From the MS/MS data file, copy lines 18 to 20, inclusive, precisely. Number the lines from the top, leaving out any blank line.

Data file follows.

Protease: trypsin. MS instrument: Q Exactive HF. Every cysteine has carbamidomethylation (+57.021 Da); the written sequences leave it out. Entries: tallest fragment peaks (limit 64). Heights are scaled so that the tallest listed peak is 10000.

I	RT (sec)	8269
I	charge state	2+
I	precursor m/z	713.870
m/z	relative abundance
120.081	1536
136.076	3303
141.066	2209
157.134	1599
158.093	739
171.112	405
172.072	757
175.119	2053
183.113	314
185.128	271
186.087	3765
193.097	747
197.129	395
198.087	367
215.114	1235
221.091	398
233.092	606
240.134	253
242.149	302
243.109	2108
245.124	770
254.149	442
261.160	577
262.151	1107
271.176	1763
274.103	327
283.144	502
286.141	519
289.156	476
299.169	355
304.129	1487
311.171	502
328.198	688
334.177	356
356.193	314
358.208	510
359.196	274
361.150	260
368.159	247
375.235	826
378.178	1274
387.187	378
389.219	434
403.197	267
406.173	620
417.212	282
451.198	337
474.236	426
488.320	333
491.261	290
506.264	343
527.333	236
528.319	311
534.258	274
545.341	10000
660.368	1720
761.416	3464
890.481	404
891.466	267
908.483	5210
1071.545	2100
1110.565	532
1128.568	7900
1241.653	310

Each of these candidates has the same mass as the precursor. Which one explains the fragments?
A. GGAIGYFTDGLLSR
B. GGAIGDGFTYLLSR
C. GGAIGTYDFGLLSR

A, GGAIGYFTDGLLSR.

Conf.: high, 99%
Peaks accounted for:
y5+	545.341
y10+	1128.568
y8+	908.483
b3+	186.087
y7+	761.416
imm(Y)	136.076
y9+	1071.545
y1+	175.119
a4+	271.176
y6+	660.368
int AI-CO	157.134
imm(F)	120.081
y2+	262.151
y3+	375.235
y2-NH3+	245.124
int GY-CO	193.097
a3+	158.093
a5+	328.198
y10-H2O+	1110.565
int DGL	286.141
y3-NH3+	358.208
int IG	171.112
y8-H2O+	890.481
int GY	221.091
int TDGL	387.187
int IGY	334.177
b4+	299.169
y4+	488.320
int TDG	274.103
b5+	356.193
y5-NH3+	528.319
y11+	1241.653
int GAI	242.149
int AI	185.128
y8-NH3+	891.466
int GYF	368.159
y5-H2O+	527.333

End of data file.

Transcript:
197.129	395
198.087	367
215.114	1235